The awesome idea? Check.
The partner who’s a great coder? Check.
A significant other who’s immensely patient? Check.
Sounds like you’re ready to go!
But wait. Something’s missing.
While all of these are essential pieces of the puzzle, my experience has proven that they aren’t sufficient. Great ideas are all over the place. Awesome coders can easily be found, and patient partners, well that’s more difficult…
For your new project to be a success, you also have to answer the following question:
Who am I going to help, and how are they going to find out about me?
Simply put, to change the world, the world has to know you exist.
And that’s where building your own personal brand comes in to the equation.
Every new startup must resolve two scarcities in order to survive:
Together these two add up to form one specific quality – market credibility.
Obviously, your project won’t make it if you run out of gas along the way.
Finding investors who believe enough in your project to put their hard-earned money in your hands is not an easy task.
Think about it.
Would you give your money to a stranger just because he has a good idea?
Or instead, would you ask yourself questions?
Who is this person?
Who is on the team?
Do they have a convincing plan?
Can they execute on that plan?
And most important of all …
Can they make the sale?
While investing in a new startup often requires a leap of faith, any seasoned capitalist will be looking for key indicators that signal a reasonable possibility of success.
As the project’s leader, you are one of the most critical elements.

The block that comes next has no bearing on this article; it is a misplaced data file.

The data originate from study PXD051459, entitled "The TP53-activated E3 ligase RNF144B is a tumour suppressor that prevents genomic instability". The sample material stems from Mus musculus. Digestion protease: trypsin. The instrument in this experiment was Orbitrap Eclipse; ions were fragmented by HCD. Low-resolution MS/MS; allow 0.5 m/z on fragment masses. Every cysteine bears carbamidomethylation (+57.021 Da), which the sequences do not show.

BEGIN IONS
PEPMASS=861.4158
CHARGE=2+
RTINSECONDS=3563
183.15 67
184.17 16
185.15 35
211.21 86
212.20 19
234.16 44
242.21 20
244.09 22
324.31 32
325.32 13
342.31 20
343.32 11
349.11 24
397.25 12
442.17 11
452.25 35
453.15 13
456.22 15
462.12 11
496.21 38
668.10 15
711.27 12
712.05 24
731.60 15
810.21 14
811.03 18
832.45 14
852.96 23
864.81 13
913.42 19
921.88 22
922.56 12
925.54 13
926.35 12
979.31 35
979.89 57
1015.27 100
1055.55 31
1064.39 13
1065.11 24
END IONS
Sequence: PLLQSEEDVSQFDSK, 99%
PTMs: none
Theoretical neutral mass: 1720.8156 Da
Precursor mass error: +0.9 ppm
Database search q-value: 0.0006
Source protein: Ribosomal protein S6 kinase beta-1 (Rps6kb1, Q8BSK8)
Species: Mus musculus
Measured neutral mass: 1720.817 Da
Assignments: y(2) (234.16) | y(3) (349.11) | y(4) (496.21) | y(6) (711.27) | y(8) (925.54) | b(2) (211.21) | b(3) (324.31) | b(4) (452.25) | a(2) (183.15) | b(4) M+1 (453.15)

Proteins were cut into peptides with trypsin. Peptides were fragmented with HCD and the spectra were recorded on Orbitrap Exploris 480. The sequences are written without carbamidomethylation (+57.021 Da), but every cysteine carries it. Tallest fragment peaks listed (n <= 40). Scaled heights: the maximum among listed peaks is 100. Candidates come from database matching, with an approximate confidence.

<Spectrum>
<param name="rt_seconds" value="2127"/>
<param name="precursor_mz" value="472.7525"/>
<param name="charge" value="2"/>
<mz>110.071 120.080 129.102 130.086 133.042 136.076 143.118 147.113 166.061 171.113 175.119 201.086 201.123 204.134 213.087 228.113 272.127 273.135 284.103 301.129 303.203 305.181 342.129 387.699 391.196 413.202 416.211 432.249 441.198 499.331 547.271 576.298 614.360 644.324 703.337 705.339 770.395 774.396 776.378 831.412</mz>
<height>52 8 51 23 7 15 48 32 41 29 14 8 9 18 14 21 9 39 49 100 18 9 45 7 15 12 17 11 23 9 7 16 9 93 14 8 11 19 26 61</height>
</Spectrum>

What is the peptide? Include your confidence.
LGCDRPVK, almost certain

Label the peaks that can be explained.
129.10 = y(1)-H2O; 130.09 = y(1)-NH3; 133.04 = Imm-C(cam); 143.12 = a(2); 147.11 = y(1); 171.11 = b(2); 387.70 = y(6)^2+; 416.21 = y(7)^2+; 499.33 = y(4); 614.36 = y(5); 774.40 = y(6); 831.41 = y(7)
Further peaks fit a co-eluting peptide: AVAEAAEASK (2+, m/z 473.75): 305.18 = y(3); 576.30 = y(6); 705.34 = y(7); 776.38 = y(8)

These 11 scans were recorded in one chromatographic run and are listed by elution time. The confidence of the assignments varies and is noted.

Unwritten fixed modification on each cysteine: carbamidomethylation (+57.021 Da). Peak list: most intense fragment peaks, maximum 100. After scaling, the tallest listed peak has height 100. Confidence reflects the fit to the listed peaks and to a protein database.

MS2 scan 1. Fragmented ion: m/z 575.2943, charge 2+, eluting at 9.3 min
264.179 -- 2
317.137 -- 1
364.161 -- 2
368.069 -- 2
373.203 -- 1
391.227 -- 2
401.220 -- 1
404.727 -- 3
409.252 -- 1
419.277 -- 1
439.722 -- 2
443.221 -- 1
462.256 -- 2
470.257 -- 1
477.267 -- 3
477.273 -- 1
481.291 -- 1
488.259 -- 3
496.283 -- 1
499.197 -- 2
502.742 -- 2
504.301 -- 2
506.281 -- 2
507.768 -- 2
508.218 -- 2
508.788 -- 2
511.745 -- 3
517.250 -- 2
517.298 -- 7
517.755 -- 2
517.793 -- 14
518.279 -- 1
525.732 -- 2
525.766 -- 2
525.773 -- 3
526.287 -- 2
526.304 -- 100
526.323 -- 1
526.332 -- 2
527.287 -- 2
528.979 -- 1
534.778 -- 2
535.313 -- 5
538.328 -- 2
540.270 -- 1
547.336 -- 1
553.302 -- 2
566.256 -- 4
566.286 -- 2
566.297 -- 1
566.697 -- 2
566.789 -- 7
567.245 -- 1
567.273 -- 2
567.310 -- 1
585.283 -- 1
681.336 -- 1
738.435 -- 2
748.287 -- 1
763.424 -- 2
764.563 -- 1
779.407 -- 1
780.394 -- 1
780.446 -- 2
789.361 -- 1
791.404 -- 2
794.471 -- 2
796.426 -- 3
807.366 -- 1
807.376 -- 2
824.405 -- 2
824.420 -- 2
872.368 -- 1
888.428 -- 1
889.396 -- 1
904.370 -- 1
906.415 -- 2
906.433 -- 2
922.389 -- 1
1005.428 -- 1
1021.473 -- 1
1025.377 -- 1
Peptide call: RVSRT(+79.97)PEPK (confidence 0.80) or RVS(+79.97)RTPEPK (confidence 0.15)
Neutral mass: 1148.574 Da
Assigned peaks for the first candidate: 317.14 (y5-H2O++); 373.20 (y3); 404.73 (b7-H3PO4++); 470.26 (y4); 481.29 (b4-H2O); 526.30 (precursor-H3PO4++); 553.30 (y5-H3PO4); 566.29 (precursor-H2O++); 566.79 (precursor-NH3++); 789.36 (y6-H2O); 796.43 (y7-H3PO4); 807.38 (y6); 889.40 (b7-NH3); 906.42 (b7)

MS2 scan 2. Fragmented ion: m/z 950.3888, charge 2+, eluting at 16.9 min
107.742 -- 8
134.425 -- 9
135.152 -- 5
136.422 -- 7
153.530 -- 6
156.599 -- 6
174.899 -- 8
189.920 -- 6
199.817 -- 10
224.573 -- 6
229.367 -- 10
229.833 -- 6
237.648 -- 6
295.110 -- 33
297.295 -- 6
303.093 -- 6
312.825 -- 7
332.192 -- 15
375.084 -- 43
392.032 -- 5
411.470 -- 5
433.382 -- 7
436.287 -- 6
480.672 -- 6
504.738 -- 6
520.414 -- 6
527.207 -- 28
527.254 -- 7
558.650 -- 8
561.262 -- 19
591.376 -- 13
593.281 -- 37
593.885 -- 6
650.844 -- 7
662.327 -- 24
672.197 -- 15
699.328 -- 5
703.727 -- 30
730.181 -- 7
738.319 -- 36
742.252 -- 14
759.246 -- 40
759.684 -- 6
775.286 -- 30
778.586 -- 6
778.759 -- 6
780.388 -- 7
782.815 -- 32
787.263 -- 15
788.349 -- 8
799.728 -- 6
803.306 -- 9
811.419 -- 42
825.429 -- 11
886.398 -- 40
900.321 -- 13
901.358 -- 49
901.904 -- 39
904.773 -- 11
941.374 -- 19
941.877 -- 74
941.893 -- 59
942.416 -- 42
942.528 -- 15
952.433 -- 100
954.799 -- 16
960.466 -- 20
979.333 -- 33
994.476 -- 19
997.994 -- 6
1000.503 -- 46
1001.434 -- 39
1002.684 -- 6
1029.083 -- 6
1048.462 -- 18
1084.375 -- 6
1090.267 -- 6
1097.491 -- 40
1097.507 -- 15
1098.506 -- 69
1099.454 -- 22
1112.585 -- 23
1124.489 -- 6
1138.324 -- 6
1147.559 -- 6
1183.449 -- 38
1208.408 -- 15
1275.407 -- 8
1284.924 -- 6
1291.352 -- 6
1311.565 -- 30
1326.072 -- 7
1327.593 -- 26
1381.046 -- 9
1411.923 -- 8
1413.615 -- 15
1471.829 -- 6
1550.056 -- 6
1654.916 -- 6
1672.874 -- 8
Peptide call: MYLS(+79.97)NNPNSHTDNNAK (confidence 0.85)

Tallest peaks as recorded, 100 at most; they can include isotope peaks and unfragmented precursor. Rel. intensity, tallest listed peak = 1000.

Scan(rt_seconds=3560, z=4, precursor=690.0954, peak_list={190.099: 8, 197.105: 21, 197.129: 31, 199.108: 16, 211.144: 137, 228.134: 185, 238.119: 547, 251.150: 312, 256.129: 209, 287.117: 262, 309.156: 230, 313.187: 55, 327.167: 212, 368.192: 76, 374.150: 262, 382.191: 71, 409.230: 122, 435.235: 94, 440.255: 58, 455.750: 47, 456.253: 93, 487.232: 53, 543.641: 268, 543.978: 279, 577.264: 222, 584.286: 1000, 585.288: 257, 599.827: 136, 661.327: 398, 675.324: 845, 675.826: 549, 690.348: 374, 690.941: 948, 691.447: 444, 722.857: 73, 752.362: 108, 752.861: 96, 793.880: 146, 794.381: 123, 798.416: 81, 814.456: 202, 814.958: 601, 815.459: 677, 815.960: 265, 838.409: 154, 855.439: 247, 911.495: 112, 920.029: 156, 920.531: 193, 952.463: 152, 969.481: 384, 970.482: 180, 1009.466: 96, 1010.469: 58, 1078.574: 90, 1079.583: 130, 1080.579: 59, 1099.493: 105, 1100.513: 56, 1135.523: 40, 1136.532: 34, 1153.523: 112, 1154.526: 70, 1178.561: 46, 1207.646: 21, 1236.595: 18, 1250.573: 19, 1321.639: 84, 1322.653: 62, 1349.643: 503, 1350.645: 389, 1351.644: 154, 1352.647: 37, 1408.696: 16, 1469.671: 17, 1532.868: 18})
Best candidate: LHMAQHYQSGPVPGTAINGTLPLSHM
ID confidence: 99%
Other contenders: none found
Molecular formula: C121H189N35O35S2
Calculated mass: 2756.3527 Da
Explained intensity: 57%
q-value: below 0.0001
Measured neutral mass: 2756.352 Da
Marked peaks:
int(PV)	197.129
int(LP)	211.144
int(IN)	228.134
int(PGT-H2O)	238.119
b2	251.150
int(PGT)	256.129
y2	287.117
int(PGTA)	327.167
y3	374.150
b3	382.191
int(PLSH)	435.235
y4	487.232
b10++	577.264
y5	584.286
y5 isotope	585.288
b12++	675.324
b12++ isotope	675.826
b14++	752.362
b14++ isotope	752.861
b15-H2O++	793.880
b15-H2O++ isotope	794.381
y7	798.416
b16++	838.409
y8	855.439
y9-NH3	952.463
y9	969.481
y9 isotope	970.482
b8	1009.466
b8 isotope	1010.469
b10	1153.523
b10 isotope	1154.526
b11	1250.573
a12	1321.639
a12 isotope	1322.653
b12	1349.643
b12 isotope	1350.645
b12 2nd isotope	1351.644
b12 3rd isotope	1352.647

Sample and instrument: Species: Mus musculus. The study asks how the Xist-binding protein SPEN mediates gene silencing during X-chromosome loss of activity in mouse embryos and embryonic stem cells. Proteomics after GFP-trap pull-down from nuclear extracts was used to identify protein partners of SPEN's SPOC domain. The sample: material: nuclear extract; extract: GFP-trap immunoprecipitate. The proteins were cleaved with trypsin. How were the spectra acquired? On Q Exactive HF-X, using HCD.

And that’s why your personal brand is so important.
Your personal credibility is key to convincing both investors and potential customers.
OK. Let’s be honest.
As I know you’re aware of … most startups fail.
There it is – right out in the open.
Even if you do everything right, there is a very real possiblity that your project will not survive.
The timing may be off.
You may have underestimated the costs.
You may have overestimated the market’s desire.
You may not have found the right team members.
A million things can go wrong, and it’s impossible to foresee them all.
For this reason, building your personal brand will offer you a clear path forward if things don’t work out.
You see, one of the biggest advantages to doing business in our country is our attitude towards failure.
After having lived abroad for over twenty years, I’ve seen first-hand how unforgiving other cultures can be to people who’s projects haven’t worked out.
Luckily, in the United States we realize that a failed business is the sign of real-world on-the-job training.
If the lessons are learned, the leader will come out stronger than before.
But this requires that you cultivate a reputation strong enough to carry you through the storm.
So, although I know you’re enthusiastic and can’t imagine failure, I definitely encourage you to have in place a strategy for moving forward, just in case.
Now that you’re convinced that building your own personal brand is of vital imporance, we need to discuss how you can accomplish this while not taking your eyes of the ball with your new startup project.
After all, you’re busy, and as thing move forward you’ll only be busier.
That’s why you need to fulfill two fundamental requirements:
So here’s what you need to do:
Still sound a bit overwhelming?
That’s why we put together PersonalBranding.Zone.
I understand you’re busy and don’t want to invest hours and hours of your time.
You want the rewards without all the hassle.
By signing up to our program you will learn the tricks of the trade and will be able to leverage the tools you need to grow your personal brand without having to forget your friends and family.
If you like, we can even do the heavy lifting for you.
P.S. Good luck with your new project!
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